Mozart and the Keyboard Culture of His Time

From Sketch
to Completed Work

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The Keyboard Concerto in B flat major, K. 450

During the years 1782 to 1785—a period that coincided with a great vogue for public and private concert giving—Mozart was in great demand in Vienna as a composer, performer, and teacher. The intensity of his performance activity during Lent alone is scarcely to be believed; he played somewhere almost every evening for weeks on end. Most of these performances included one or two of his own keyboard concertos, by which he could present himself to his public as, simultaneously, composer, keyboard virtuoso, and orchestra leader.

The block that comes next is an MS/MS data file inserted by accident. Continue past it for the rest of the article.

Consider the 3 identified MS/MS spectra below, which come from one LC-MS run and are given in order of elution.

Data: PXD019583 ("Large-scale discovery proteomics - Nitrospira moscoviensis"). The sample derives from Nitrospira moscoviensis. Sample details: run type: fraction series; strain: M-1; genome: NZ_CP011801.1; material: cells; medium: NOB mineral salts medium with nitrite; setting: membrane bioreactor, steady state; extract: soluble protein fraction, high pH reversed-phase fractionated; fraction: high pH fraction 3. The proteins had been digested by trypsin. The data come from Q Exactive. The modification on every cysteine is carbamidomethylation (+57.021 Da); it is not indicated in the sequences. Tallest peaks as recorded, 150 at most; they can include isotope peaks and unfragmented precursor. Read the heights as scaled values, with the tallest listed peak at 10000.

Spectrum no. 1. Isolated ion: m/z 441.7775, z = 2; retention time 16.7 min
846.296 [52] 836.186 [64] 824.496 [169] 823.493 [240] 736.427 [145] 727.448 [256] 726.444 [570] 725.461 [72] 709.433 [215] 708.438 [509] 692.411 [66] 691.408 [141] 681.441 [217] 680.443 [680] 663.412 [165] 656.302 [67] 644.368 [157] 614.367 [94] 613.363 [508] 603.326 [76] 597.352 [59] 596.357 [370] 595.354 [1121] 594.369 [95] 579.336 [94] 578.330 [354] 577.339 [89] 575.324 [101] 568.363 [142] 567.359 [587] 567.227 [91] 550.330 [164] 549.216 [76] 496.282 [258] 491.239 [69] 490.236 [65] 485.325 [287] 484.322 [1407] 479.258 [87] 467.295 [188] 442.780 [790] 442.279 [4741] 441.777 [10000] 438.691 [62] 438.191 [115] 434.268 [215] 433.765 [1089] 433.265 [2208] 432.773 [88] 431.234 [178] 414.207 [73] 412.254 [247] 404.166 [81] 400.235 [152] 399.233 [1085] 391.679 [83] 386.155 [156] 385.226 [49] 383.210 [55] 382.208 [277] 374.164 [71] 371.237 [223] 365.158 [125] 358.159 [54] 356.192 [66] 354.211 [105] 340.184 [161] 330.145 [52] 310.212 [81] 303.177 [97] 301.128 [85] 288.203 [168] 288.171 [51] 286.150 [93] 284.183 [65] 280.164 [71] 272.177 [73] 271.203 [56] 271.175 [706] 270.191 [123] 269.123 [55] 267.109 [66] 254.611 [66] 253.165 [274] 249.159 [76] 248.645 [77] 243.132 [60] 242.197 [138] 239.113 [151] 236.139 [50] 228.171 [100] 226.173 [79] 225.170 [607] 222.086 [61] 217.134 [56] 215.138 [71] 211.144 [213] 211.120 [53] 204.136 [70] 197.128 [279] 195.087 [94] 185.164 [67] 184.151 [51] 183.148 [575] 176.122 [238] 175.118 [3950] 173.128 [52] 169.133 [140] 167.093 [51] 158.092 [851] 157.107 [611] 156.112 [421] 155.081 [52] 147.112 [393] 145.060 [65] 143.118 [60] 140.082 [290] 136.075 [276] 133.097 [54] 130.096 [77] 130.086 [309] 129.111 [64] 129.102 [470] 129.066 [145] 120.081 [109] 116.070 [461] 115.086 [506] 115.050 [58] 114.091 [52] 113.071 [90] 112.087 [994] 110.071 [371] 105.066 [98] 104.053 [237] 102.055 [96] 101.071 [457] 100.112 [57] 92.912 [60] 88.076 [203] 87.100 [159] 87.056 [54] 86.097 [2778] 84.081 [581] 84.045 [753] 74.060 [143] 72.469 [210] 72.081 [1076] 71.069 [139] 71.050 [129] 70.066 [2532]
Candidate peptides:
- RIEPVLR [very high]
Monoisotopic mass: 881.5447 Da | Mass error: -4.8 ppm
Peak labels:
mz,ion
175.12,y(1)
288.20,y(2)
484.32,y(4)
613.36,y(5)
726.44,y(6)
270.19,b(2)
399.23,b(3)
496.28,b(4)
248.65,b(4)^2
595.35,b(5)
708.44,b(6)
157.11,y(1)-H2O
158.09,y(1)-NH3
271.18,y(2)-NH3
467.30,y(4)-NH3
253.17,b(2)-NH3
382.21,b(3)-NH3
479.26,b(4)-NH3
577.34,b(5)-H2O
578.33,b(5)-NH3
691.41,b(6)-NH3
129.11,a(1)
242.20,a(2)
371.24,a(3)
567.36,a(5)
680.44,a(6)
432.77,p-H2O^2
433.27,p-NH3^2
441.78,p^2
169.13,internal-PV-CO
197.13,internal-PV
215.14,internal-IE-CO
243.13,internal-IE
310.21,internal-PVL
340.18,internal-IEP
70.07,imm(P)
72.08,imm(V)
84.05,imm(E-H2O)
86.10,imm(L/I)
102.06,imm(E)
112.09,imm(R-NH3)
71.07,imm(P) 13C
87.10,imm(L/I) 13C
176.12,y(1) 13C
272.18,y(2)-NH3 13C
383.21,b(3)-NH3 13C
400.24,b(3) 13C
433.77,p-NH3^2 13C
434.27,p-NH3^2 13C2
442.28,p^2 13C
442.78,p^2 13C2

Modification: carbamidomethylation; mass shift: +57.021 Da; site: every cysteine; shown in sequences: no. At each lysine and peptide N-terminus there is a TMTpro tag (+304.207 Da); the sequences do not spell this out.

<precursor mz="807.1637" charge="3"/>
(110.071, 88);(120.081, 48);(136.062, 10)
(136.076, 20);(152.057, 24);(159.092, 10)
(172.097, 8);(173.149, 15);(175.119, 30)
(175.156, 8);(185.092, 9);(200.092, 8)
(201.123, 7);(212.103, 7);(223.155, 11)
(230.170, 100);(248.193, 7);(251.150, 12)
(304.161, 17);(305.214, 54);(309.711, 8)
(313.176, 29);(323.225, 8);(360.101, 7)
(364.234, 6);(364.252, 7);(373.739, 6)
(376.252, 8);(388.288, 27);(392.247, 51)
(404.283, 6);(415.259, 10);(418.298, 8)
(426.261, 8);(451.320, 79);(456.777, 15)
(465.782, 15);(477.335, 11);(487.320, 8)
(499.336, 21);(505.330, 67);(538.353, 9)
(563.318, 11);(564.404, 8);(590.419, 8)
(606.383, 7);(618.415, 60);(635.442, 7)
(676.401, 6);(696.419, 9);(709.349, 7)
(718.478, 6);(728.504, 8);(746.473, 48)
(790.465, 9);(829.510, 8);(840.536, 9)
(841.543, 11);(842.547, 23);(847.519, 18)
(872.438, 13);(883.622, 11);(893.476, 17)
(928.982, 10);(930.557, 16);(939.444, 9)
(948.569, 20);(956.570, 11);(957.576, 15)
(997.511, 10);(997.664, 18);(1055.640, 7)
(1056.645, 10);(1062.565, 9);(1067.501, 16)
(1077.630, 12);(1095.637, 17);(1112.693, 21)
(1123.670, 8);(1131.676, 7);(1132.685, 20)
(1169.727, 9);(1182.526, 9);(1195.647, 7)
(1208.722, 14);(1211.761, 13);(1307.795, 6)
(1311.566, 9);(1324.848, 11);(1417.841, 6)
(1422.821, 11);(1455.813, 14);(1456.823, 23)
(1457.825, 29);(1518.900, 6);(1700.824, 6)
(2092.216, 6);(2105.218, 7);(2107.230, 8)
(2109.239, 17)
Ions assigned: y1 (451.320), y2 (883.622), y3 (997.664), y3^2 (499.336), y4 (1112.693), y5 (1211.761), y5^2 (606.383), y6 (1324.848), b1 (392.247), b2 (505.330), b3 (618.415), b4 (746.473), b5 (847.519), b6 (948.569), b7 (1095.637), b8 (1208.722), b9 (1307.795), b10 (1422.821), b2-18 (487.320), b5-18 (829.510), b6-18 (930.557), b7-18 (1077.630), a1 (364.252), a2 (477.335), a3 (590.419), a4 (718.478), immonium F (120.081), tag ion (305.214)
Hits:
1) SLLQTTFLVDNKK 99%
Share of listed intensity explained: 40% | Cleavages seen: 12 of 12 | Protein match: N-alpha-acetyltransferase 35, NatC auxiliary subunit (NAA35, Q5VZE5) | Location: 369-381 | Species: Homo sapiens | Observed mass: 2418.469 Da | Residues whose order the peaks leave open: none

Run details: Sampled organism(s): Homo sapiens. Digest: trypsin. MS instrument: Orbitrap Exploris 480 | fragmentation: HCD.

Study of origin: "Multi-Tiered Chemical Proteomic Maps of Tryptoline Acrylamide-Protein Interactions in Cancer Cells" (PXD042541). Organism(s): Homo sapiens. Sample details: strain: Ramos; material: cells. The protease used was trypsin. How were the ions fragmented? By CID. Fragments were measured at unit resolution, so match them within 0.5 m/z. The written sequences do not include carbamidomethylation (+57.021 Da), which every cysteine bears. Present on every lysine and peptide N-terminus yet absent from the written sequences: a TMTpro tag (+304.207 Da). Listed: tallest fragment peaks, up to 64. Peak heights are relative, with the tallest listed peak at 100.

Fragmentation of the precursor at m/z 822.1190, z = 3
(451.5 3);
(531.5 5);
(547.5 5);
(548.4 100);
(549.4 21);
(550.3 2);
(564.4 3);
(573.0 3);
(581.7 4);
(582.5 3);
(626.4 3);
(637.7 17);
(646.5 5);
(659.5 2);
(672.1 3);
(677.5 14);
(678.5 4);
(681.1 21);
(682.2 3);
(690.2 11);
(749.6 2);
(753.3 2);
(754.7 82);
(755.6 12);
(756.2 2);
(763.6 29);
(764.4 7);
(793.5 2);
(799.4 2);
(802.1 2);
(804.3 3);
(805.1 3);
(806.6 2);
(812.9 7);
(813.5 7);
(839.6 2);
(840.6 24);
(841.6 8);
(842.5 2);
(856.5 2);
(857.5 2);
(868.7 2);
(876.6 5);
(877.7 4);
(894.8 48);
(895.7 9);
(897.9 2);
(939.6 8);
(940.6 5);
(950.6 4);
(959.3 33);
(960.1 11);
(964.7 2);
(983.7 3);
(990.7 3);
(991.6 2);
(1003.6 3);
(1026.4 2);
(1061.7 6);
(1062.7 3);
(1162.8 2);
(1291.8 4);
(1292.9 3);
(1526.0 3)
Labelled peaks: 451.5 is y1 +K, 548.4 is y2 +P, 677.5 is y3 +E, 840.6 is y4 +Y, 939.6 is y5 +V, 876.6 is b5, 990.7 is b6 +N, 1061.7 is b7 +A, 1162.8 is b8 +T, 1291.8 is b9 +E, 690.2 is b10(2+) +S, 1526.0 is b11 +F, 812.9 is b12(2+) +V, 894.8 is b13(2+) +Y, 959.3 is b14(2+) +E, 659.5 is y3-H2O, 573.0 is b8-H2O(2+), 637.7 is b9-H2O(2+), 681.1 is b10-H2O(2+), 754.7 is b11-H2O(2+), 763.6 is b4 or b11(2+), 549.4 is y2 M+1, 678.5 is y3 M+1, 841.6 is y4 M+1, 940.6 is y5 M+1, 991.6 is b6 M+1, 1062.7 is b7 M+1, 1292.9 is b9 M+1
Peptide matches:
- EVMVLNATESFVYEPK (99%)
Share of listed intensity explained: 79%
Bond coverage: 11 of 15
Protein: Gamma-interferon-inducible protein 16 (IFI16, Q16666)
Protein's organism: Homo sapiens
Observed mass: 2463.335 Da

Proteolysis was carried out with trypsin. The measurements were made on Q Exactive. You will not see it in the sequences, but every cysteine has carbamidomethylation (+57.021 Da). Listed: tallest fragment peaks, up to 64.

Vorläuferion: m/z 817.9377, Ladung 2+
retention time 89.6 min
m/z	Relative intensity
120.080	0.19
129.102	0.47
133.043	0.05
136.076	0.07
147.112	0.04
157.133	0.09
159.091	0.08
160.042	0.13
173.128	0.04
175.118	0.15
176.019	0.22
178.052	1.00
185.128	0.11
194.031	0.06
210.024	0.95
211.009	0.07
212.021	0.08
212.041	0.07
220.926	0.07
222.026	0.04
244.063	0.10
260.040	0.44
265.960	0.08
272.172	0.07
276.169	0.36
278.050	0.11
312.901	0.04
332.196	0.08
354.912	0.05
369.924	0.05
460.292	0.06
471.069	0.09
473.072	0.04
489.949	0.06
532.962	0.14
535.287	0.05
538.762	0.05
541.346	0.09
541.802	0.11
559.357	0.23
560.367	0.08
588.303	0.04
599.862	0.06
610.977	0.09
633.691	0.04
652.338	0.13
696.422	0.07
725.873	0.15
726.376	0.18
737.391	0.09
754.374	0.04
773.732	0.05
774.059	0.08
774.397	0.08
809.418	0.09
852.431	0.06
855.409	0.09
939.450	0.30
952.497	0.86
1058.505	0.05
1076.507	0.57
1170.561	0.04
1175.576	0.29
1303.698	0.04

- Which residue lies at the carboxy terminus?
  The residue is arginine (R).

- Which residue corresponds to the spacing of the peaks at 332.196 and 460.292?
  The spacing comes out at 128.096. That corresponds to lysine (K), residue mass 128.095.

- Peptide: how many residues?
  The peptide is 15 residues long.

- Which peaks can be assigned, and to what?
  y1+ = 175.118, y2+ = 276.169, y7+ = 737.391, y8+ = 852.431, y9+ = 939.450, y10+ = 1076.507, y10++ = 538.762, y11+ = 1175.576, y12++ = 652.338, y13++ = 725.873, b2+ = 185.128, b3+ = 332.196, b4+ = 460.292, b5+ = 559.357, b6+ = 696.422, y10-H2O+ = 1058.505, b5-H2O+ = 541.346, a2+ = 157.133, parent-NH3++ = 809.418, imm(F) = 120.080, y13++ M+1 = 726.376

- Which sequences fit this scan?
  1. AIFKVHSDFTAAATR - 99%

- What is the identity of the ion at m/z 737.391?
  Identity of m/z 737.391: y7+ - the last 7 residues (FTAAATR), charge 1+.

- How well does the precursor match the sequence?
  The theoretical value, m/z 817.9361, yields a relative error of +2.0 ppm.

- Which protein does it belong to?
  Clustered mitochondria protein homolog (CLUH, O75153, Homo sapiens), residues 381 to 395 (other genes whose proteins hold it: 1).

During this four-year period, Mozart also composed twelve lapidary keyboard concertos, began two others, and wrote new finales for two more. Although complete manuscripts do not exist for all of Mozart’s compositions, documentation for the Keyboard Concerto in B flat major (K. 450) is especially rich. For K.450, there are brief sketches, longer drafts, completed manuscripts, first editions, Mozart’s own comments, and early reviews. This depth of documentation makes K. 450 a fruitful case study on Mozart’s compositional process.

 

Introduction
From Sketch to Completed Work
From Print to CD
How did Mozart Compose?
The Mozart Myth: Tales of a Forgery
Mozart's Images
Mozart's Images Imagined
What the Score Doesn't Tell Us
The Piano Lesson
The Cult of Mozart
Commodification & Kitsch
Credits
Cornell University Division of Rare and Manuscript Collections Cornell University Library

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